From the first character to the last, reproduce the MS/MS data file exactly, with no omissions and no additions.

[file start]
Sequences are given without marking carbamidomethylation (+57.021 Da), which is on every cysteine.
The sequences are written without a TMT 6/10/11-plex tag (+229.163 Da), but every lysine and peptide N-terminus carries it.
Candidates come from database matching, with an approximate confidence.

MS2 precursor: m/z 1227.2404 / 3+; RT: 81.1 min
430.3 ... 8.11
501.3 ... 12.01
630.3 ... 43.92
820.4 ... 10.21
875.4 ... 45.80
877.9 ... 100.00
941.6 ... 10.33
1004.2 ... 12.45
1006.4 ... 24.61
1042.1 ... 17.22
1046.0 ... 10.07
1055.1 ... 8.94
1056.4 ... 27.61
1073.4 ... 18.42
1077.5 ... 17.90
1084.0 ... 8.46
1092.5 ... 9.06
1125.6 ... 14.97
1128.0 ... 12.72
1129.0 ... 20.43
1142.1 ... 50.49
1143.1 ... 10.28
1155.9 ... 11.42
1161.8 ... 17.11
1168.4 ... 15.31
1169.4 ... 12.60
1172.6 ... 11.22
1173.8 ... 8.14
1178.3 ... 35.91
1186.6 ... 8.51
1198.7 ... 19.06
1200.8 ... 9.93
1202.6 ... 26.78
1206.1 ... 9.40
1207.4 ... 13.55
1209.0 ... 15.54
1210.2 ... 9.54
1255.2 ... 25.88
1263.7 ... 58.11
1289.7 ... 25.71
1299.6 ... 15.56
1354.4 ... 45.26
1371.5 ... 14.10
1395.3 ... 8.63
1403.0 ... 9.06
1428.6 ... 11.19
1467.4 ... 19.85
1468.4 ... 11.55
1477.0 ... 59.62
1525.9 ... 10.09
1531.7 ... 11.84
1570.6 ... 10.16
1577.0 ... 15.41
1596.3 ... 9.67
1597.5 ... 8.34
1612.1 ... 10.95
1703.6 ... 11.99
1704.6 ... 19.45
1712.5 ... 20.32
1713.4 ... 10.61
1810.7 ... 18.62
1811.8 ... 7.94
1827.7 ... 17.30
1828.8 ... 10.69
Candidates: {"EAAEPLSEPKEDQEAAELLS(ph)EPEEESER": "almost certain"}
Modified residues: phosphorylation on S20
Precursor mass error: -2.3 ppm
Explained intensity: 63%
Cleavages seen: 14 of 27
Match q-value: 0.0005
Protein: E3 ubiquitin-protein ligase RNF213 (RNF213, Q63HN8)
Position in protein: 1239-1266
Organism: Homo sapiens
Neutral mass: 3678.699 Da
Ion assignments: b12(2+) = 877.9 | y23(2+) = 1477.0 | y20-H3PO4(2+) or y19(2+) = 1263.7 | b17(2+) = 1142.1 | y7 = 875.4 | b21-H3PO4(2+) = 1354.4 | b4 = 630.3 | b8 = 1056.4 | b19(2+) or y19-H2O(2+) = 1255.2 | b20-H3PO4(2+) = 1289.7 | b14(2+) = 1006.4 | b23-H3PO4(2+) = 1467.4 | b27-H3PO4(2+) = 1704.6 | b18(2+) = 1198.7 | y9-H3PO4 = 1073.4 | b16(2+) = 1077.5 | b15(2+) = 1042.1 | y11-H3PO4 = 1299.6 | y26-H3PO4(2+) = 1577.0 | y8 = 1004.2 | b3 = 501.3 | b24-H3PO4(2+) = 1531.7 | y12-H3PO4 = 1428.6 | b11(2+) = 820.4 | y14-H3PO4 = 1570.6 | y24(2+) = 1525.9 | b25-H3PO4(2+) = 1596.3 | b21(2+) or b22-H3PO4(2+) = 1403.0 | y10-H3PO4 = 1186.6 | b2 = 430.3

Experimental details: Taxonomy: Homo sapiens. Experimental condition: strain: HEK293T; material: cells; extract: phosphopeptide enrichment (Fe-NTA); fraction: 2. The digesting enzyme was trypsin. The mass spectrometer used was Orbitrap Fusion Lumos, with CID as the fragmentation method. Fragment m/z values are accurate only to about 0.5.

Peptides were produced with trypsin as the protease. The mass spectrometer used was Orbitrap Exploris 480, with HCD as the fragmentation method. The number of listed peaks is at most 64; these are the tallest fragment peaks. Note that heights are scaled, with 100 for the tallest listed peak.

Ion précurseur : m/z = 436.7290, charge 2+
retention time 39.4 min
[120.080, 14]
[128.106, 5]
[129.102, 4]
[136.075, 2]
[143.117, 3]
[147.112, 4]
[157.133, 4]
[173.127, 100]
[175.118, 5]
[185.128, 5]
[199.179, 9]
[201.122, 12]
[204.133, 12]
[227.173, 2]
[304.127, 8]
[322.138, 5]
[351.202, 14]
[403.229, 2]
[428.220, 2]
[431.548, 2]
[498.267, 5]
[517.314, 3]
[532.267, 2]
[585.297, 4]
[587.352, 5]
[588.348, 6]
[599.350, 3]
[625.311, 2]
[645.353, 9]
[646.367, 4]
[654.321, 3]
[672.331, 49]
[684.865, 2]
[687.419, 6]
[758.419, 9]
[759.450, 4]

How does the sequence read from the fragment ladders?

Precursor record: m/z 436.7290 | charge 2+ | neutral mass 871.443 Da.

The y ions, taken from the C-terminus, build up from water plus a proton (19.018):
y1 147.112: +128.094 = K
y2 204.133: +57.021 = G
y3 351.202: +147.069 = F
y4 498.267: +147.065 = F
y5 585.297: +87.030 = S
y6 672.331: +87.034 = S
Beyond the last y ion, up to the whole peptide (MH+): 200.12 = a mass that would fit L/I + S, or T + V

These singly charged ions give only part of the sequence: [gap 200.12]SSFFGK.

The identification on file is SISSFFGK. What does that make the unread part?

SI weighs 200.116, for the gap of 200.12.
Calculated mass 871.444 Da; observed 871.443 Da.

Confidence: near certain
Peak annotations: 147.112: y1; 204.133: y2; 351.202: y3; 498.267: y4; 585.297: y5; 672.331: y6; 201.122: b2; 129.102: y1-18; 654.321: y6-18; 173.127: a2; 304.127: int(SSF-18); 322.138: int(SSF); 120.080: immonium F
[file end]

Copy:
Sequences are given without marking carbamidomethylation (+57.021 Da), which is on every cysteine.
The sequences are written without a TMT 6/10/11-plex tag (+229.163 Da), but every lysine and peptide N-terminus carries it.
Candidates come from database matching, with an approximate confidence.

MS2 precursor: m/z 1227.2404 / 3+; RT: 81.1 min
430.3 ... 8.11
501.3 ... 12.01
630.3 ... 43.92
820.4 ... 10.21
875.4 ... 45.80
877.9 ... 100.00
941.6 ... 10.33
1004.2 ... 12.45
1006.4 ... 24.61
1042.1 ... 17.22
1046.0 ... 10.07
1055.1 ... 8.94
1056.4 ... 27.61
1073.4 ... 18.42
1077.5 ... 17.90
1084.0 ... 8.46
1092.5 ... 9.06
1125.6 ... 14.97
1128.0 ... 12.72
1129.0 ... 20.43
1142.1 ... 50.49
1143.1 ... 10.28
1155.9 ... 11.42
1161.8 ... 17.11
1168.4 ... 15.31
1169.4 ... 12.60
1172.6 ... 11.22
1173.8 ... 8.14
1178.3 ... 35.91
1186.6 ... 8.51
1198.7 ... 19.06
1200.8 ... 9.93
1202.6 ... 26.78
1206.1 ... 9.40
1207.4 ... 13.55
1209.0 ... 15.54
1210.2 ... 9.54
1255.2 ... 25.88
1263.7 ... 58.11
1289.7 ... 25.71
1299.6 ... 15.56
1354.4 ... 45.26
1371.5 ... 14.10
1395.3 ... 8.63
1403.0 ... 9.06
1428.6 ... 11.19
1467.4 ... 19.85
1468.4 ... 11.55
1477.0 ... 59.62
1525.9 ... 10.09
1531.7 ... 11.84
1570.6 ... 10.16
1577.0 ... 15.41
1596.3 ... 9.67
1597.5 ... 8.34
1612.1 ... 10.95
1703.6 ... 11.99
1704.6 ... 19.45
1712.5 ... 20.32
1713.4 ... 10.61
1810.7 ... 18.62
1811.8 ... 7.94
1827.7 ... 17.30
1828.8 ... 10.69
Candidates: {"EAAEPLSEPKEDQEAAELLS(ph)EPEEESER": "almost certain"}
Modified residues: phosphorylation on S20
Precursor mass error: -2.3 ppm
Explained intensity: 63%
Cleavages seen: 14 of 27
Match q-value: 0.0005
Protein: E3 ubiquitin-protein ligase RNF213 (RNF213, Q63HN8)
Position in protein: 1239-1266
Organism: Homo sapiens
Neutral mass: 3678.699 Da
Ion assignments: b12(2+) = 877.9 | y23(2+) = 1477.0 | y20-H3PO4(2+) or y19(2+) = 1263.7 | b17(2+) = 1142.1 | y7 = 875.4 | b21-H3PO4(2+) = 1354.4 | b4 = 630.3 | b8 = 1056.4 | b19(2+) or y19-H2O(2+) = 1255.2 | b20-H3PO4(2+) = 1289.7 | b14(2+) = 1006.4 | b23-H3PO4(2+) = 1467.4 | b27-H3PO4(2+) = 1704.6 | b18(2+) = 1198.7 | y9-H3PO4 = 1073.4 | b16(2+) = 1077.5 | b15(2+) = 1042.1 | y11-H3PO4 = 1299.6 | y26-H3PO4(2+) = 1577.0 | y8 = 1004.2 | b3 = 501.3 | b24-H3PO4(2+) = 1531.7 | y12-H3PO4 = 1428.6 | b11(2+) = 820.4 | y14-H3PO4 = 1570.6 | y24(2+) = 1525.9 | b25-H3PO4(2+) = 1596.3 | b21(2+) or b22-H3PO4(2+) = 1403.0 | y10-H3PO4 = 1186.6 | b2 = 430.3

Experimental details: Taxonomy: Homo sapiens. Experimental condition: strain: HEK293T; material: cells; extract: phosphopeptide enrichment (Fe-NTA); fraction: 2. The digesting enzyme was trypsin. The mass spectrometer used was Orbitrap Fusion Lumos, with CID as the fragmentation method. Fragment m/z values are accurate only to about 0.5.

Peptides were produced with trypsin as the protease. The mass spectrometer used was Orbitrap Exploris 480, with HCD as the fragmentation method. The number of listed peaks is at most 64; these are the tallest fragment peaks. Note that heights are scaled, with 100 for the tallest listed peak.

Ion précurseur : m/z = 436.7290, charge 2+
retention time 39.4 min
[120.080, 14]
[128.106, 5]
[129.102, 4]
[136.075, 2]
[143.117, 3]
[147.112, 4]
[157.133, 4]
[173.127, 100]
[175.118, 5]
[185.128, 5]
[199.179, 9]
[201.122, 12]
[204.133, 12]
[227.173, 2]
[304.127, 8]
[322.138, 5]
[351.202, 14]
[403.229, 2]
[428.220, 2]
[431.548, 2]
[498.267, 5]
[517.314, 3]
[532.267, 2]
[585.297, 4]
[587.352, 5]
[588.348, 6]
[599.350, 3]
[625.311, 2]
[645.353, 9]
[646.367, 4]
[654.321, 3]
[672.331, 49]
[684.865, 2]
[687.419, 6]
[758.419, 9]
[759.450, 4]

How does the sequence read from the fragment ladders?

Precursor record: m/z 436.7290 | charge 2+ | neutral mass 871.443 Da.

The y ions, taken from the C-terminus, build up from water plus a proton (19.018):
y1 147.112: +128.094 = K
y2 204.133: +57.021 = G
y3 351.202: +147.069 = F
y4 498.267: +147.065 = F
y5 585.297: +87.030 = S
y6 672.331: +87.034 = S
Beyond the last y ion, up to the whole peptide (MH+): 200.12 = a mass that would fit L/I + S, or T + V

These singly charged ions give only part of the sequence: [gap 200.12]SSFFGK.

The identification on file is SISSFFGK. What does that make the unread part?

SI weighs 200.116, for the gap of 200.12.
Calculated mass 871.444 Da; observed 871.443 Da.

Confidence: near certain
Peak annotations: 147.112: y1; 204.133: y2; 351.202: y3; 498.267: y4; 585.297: y5; 672.331: y6; 201.122: b2; 129.102: y1-18; 654.321: y6-18; 173.127: a2; 304.127: int(SSF-18); 322.138: int(SSF); 120.080: immonium F